But Mother Nature finally looks about ready to strike spring off her to-do list, which means no more wind-swept, rain-lashed cook-outs. We’ve two Bank Holiday weekends ahead of us, so why not take this opportunity to prepare the perfect* BBQ?
*Good weather not guaranteed.
Buy or build?
If you’re going to put on the perfect BBQ then you’re going to need the right tools, starting with your actual grill.
If you’re buying a new barbecue there are probably three main things to consider: gas or charcoal, how many people you’ll be cooking for, and how much you want to spend.
The gas or charcoal debate is as divisive as that of the Beatles or the Stones, with good arguments to be made for either side. Gas gives you instant heat, which means no waiting around before cooking. But charcoal gives you that genuine BBQ taste which, purists argue, can’t be replicated any other way.
Gas barbecues can be more expensive, but are far easier to clean as you’re not left with a container full of ashes. Charcoal barbecues are generally cheaper, but offer less control of temperature and timing.
Whichever you choose, you’ll also pay more as the size of the grill increases. You can pick up a small charcoal barbecue for less than £15 for example, but I’ve seen huge, all-singing, all-dancing gas barbecues online for as much as £2,999. That said, you can pick up a more than capable gas barbecue for around £60, or less.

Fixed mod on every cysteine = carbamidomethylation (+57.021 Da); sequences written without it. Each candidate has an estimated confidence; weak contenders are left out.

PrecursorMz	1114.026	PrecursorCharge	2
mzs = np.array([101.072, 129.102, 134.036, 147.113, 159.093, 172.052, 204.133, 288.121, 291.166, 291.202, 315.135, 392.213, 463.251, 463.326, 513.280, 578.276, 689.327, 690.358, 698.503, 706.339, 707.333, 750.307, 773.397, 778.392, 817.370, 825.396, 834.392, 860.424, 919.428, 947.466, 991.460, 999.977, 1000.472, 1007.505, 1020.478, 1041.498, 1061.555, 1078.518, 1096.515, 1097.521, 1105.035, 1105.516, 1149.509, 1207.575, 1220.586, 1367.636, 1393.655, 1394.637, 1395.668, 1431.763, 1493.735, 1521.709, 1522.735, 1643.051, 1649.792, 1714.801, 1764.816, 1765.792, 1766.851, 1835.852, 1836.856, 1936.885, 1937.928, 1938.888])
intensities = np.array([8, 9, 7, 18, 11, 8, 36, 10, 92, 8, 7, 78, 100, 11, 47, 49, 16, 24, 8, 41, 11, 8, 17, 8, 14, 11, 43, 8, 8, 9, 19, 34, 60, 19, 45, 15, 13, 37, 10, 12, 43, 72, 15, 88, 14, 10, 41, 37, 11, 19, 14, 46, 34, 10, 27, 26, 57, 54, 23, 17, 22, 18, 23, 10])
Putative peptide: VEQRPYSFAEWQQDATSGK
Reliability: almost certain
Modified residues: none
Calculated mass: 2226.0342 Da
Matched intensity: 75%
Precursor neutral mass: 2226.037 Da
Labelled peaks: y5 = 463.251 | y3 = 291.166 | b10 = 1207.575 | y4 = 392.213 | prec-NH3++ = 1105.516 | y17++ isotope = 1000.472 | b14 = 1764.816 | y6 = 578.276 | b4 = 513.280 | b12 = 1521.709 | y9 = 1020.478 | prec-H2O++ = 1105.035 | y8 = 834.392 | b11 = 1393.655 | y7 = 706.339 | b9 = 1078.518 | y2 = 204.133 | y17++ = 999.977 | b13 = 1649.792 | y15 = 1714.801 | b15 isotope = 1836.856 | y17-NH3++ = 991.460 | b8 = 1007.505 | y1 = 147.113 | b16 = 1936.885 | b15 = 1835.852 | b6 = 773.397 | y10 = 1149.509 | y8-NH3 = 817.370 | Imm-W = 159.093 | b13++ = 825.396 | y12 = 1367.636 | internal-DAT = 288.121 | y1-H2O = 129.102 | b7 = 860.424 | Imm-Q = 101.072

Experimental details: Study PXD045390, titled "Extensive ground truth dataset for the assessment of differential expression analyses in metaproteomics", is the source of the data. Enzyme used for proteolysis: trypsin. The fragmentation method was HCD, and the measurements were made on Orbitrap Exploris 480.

In an emergency, you can even get an instant-lighting disposable BBQ (essentially a silver foil tray with some coals in it and a mesh top) for a fiver.
It essentially boils down to an argument over convenience against authenticity, with a bit of price consideration to bear in mind.
Scott Lane of the UK BBQ Association said: “Look for a BBQ that has a lid with adjustable vents. The lid is there to control your temperatures (not just to keep the rain out). Go for a quality brand such as Weber or you may end up buying every year.”
Then there’s always the option to build a permanent barbecue in your garden, and with it a whole host of other things to think about.
First off, it’s worth checking with your local council to see if you need planning permission before building your barbecue. Unless it towers over the 2metre mark, you’re probably fine – but it’s best to check.
There are plenty of tutorials available online to help you plan and build it, but if you’re not sure on anything, you should probably call in a professional, or at least someone who knows what they’re doing. The barbecue needs to be structurally sound, as you can’t run the risk of having what is essentially a pit of fire toppling over, mid-BBQ.
There’s a pretty thorough and simple 10-step guide to doing it yourself here.
Of course if you’re planning on plumbing in a gas supply to your barbecue then you need to contact a Gas Safe registered plumber to do the work for you. This isn’t a job for amateurs.
Building a barbecue, especially if you’re hooking it up to a gas supply, can be time-consuming and expensive – but the finished product may be appealing to buyers if you ever sell the property.